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Don Robinson: The end of innocence

They quoted a passage from Micah prophesying that a ruler to govern Israel would come from Bethlehem. Determined to rub out this threat, the enraged Herod ordered all male children under 2 years old to be put to death. Innocent children were massacred to protect an imperial tyranny. God’s incarnation as a vulnerable baby is immediately engulfed in tragedy, foreshadowing Christ’s trial and crucifixion.

The Hebrew Bible tells another story of an innocent baby paying the ultimate price for another’s sin (II Samuel 11-12). David, King of Israel, commits adultery with Bathsheba, then orders that her husband, Uriah, be exposed to the enemy in battle. The Lord sends the prophet Nathan to confront David with these monstrous acts.

Nathan tells him the story of a rich man who feeds his guest the meat of a poor man’s precious ewe, an animal with whom he shared his own meals and was “like a daughter to him.” David explodes in rage against the rich man: he “showed no pity,” cries the monarch; he deserves to die.

Nathan says, “You are the man.” But David’s punishment is worse than death. First the son of his adultery dies, despite David’s piteous prayers. Then, with the king’s moral authority lost, his royal household falls into chaos. Absalom, his favored son, leads a rebellion against him. David is forced to order his military commander to put Absalom to death.

David’s anguished confession of guilt and plea for forgiveness and mercy (Psalm 51) is the climax of one of the great tragic dramas in human history.

These ancient tales of innocent babies paying for the sins of adults are particularly poignant this year, after what happened in Newtown, Conn., this month. No American citizen is innocent of this appalling crime. We are all complicit in the fact that the laws of this democratic republic regulating the sale and use of guns are so egregiously inadequate.

We like to blame the NRA, but the truth is that we are all guilty.

The appalling statistics are familiar by now. In the last 25 years, more Americans have died in gun homicides and suicides than from terrorist attacks and the wars in Iraq and Afghanistan combined.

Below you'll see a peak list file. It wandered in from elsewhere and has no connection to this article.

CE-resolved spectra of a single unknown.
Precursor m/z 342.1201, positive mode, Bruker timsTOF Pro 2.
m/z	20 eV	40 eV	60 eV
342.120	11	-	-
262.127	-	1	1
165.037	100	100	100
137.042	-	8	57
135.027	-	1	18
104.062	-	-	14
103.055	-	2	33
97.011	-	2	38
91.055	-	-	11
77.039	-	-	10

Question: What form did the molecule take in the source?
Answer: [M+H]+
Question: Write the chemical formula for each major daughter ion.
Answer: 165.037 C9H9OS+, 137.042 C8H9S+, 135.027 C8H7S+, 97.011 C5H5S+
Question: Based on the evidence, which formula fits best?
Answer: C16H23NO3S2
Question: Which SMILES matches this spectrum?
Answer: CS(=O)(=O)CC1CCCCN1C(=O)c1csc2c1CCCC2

We lose 2,800 children and teenagers to gun violence annually. In the New York Times, Nicholas Kristof points out that the federal government has published five pages of regulations about ladders. Ladders kill about 300 people annually; gun violence about 30,000. Apologists for gun manufacturers argue that sick people will obtain guns no matter how many regulations we pass, but if we could reduce the carnage by just one-third, we’d save 10,000 lives.

Lobbyists for gun manufacturers point out that Norway has tightly restrictive laws regulating guns, yet 77 people died in a massacre there last year at the hand of one mad gunman. The point, however, is that Norway in an average year has fewer than 10 murders by guns; the United States averages more than that in eight hours.

What about the Second Amendment? It protects “the right of the people to keep and bear arms.” Note that it says nothing explicitly about guns. Arguably we have a right to a gun for self-protection, but do we have a right to arm ourselves with bazookas? How about tactical nuclear weapons? If not, then aren’t we talking about where to draw reasonable lines?

Some argue that the problem is complex.

American culture is saturated with violence. Everywhere we look — on television, at the movies, in video arcades — people are killing one another with guns.

We must commit more resources to the fight against mental illness.

These aspects deserve attention. But we must not allow ourselves to be distracted from the central issue: too many guns. We must regulate the types of guns that people may sell or buy.

Just think for a moment about the types of guns that the framers had in mind when the Second Amendment was adopted. They were not saying that the people had a right to automatic weapons capable of firing multiple rounds per minute. They never dreamed of such a thing.

Knowing what we know now, we must require licenses for the purchase and possession of firearms, just as we do for cars and drivers. We must enforce waiting periods before allowing people to purchase guns and ammunition. We must require training in gun safety before someone is licensed to own and use a gun. It is not just incidents like Newtown, Aurora and Columbine that we are trying to prevent. It is the routine murder of teenagers and children in our cities, suburbs and towns.

It is time for Americans, including those of us who feel strongly about hunting and target shooting, to stand up to lobbyists and manufacturers and insist on some meaningful, rational distinctions between sports and warfare.

Don Robinson, a retired professor of government at Smith College, writes a regular column for the Gazette which appears on the fourth Thursday of the month. He can be emailed at drobinso@smith.edu.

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